Free Radical Biosensors
Selection includes high selectivity and low detection limit sensors
WPI's biosensors are unique, because they offer a high selectivity and low detection limit (down to nM concentration) with a broad dynamic range, covering physiological concentrations of species with different sizes from nanometer to millimeter. The majority of our sensors are the only commercially available sensors in the world. Scientists across a variety of disciplines have relied on our sensors for over 25 years. These scientists use WPI's sensors for research performed in universities, hospitals, biomedical research labs, pharmaceutical companies, food/nutrition research labs, environmental monitoring centers and military labs. Our popular biosensors are listed in thousands of publications.
|Carbon Monoxide Sensors
Hydrogen Peroxide Sensors
Hydrogen Sulfide Sensors
Nitric Oxide Sensors
Electrochemical electrodes produce changes in current in response to changes in concentration. "Response" is most often specified in terms of the amount of current per concentration unit: nA/micromole or pA/nM, etc. The larger the current per unit the higher the sensitivity of the sensor.
The response of a given free radical sensor is meaningless without also specifying the detection limit. Detection limit is the minimum change in concentration that can be reliably seen. This specification is directly related to the noise of the sensor. A sensor with a 100nA/μM response but a 3μM detection limit is not as good as a 10nA/μM response sensor with a 1μM detection limit.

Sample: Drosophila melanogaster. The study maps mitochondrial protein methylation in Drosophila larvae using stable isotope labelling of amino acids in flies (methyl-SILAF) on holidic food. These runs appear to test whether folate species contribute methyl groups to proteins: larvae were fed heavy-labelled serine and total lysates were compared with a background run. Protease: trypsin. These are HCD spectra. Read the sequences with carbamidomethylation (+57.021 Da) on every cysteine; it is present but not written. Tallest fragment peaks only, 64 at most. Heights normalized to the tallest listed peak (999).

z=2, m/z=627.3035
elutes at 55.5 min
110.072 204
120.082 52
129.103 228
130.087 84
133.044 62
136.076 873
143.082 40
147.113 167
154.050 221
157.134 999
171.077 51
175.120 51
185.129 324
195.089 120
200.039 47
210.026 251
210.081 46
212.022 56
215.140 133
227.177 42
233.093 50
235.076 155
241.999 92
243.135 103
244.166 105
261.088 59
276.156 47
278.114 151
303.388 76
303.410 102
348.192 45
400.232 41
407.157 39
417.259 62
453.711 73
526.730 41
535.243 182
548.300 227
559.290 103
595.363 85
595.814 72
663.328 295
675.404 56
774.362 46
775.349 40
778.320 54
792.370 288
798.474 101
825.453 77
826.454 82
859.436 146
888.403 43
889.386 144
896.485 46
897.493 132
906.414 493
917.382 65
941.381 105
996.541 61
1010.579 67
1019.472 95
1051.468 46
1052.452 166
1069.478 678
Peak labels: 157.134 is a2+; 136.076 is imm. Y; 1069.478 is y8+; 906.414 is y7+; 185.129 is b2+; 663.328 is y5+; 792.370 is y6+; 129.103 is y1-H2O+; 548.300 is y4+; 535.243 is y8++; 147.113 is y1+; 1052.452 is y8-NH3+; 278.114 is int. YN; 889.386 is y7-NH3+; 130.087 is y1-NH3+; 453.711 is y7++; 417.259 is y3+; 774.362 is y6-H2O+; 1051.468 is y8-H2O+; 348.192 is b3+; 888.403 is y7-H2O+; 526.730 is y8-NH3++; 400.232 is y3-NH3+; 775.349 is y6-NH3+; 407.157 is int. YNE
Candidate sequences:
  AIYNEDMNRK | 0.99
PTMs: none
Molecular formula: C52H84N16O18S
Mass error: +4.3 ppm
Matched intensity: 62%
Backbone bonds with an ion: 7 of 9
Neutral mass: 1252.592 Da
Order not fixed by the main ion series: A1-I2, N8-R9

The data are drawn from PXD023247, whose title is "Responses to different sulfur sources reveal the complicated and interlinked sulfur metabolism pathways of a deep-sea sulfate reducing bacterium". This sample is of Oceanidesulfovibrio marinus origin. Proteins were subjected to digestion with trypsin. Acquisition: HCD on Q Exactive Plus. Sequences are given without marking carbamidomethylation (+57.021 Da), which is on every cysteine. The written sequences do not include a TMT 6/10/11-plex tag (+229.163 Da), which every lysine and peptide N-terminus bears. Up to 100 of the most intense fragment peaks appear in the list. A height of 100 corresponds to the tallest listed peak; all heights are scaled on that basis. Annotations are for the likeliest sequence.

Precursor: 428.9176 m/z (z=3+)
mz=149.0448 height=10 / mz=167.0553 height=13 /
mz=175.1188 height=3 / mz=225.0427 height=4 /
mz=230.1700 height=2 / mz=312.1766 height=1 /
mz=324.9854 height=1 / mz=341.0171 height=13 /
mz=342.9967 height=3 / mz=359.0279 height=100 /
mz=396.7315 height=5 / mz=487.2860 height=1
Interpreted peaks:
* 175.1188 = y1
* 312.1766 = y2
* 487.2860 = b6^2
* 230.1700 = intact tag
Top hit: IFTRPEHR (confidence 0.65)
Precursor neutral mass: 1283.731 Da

The best sensors have low detection limits and high sensitivity. In the graph above, the response to the addition of 50nM of nitric oxide is shown for the WPI flexible NO sensor and the comparable Brand Z electrodes. The measurements were made with the same meter simultaneously. As can be seen from the graphs response is similar but the noise level on the WPI electrode allows for a more precise estimate of the current.
A sensor can have a low detection limit and a good response, however, to be useful in long term studies it must be stable when temperature and concentration are constant. A drifting baseline, if monotonic, can be corrected, but wandering baselines limit the utility of sensors to short experiments.
It is a rare instance that the ion species of interest is the only ion in the medium to be measured. In a perfect world your sensor would respond ONLY to the ion of interest. In reality there is always some contribution from competing species. The lower the contribution the better. Graphs detailing the impact of competing species on electrode output are shown on the performance page of this brochure.
The first graph below shows the response of WPI's ISO-NOP007 nitric oxide microsensor following additions of: 50μM ascorbic acid (AA), 50μM nitrite, 100μM L-Arginine (L-Arg), 20 μM Dopamine (DA), 100 nM and 200nM NO. The graph indicates no interference to common reactive species, plus an enhanced response to NO. [Zhang, et al., 2000.]
The second graph below shows the response of typical Nafion-coated nitric oxide carbon microelectrode following additions of: 50μM ascorbic acid (AA), 50μM nitrite, 100μML-Arginine (L-Arg), 2μM Dopamine (DA), 100 nM and 200nM NO. [Zhang,et al., 2000.]
For an electrode to be useful and easy to calibrate the response must be "Linear" with changes in concentration over the range of interest. Non-linear behavior requires special curve fit software to calibrate the sensors. This approach is more time consuming and can be unreliable. "Good" linearity is expressed by a R² of 0.900 or higher. (1.00 is perfect.) All of the electrochemical sensors made by WPI are have a 0.9 or better.